It’s said that in the ’60s, when Francis Ford Coppola was but a lad, he found himself working on one of Roger Corman’s pictures. According to legend, Coppola convinced Corman, a low-budget junkie, to let him make his own film on the side using Corman’s equipment and crew. The film Coppola then made (in nine days) was Dementia 13. For mood, atmosphere, and plain old gut-churning horror, 13 makes Psycho and Night of the Living Dead look tame.
Dementia 13 is a movie that matters.
Many years later, Coppola spent at least a thousand times what he spent on Dementia 13 to make the last of the Godfather movies. The film is opulent, incoherent, and boring.
The Godfather Part III is a movie that doesn’t matter.
The difference? One has heart, soul, and the crazy enthusiasm of youth. The other is the work of a talented man who has either used all his talent up or is saving what’s left for another day.
For a long time, I lost the distinction between movies that matter and movies that don’t, which suggested a scary possibility: that movies in general had ceased to matter, at least to me. The possibility was scary because I’ve loved the cinema my whole life, and I hated the idea that I might be losing that love.
Then, in the course of a single week, I saw one movie that definitely mattered — maybe the best movie I’ve seen in the last 30 years — and one that didn’t; one that was, in fact, pretty blah.
The blah movie was Kill Bill. You probably saw some good reviews of it, possibly even in this magazine. Steve says don’t you believe it. Steve says you should remember that movie critics see movies free. Also, they don’t have to pay the babysitter or spring 10 bucks for the parking. They’re thus apt to rhapsodize over narcissistic stuff like Kill Bill, which announces itself as Quentin Tarantino’s Fourth Film, ain’t we la-di-da.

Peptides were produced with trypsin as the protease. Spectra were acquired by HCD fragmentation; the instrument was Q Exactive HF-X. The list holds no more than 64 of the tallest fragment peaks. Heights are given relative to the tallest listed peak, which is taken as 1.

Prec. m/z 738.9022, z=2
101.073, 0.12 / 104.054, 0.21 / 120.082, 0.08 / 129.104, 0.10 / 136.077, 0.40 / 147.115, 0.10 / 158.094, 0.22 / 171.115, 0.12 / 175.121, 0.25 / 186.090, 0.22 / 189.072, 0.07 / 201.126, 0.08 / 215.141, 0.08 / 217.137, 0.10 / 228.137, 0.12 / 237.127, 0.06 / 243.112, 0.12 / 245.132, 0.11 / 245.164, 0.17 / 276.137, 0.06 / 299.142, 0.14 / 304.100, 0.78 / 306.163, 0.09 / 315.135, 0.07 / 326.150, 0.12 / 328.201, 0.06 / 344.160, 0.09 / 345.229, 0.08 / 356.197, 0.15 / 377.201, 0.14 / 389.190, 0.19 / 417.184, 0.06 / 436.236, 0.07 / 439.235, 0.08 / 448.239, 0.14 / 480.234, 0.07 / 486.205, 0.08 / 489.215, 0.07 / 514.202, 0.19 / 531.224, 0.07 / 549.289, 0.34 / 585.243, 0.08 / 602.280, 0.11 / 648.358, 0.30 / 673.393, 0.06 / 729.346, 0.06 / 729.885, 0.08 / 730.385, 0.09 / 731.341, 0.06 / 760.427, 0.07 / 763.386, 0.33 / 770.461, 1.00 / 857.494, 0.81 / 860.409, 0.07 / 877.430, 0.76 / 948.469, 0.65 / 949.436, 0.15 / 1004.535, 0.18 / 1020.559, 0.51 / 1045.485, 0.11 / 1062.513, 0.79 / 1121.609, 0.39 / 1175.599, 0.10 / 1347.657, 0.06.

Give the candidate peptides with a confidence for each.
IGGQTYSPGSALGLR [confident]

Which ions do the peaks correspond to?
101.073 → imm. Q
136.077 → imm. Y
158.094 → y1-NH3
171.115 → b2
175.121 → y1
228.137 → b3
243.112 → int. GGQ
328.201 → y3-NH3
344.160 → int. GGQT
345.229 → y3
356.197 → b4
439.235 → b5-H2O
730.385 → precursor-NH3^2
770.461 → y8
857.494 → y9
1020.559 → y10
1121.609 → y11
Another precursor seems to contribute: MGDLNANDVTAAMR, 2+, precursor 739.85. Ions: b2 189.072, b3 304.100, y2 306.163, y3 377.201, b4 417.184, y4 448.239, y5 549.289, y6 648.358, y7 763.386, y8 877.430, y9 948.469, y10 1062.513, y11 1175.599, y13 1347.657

Kill Bill isn’t a benchmark of awfulness like Mars Attacks! or Mommie Dearest; it’s just dully full of itself. Uma Thurman tries hard, and she’s the best thing in the movie, but in the end she’s stuck playing a woman who’s a label instead of a human being: She is, God save us, the Bride. The violence is choreographed like an Esther Williams swim routine. When the Bride dispatches at least 70 kung-fu goons in one scene, blood spurts from amputated limbs, often in pretty spirals. And the movie’s litany of in-jokes is so tiresome.
There’s not even an ending you can hang your hat on; we’re just told to stay tuned for more — more karate kicks and throws, more falsetto birdy-sounding battle cries. It’s certainly well made, and the story garners some of our interest as it goes along, but dull is still dull, isn’t it? All I’m doing here is trying to focus the feelings of vague dissatisfaction you’re apt to experience leaving this movie, the sense that you came to be entertained and instead found yourself warming your hands at the bonfire of Quentin Tarantino’s vanities.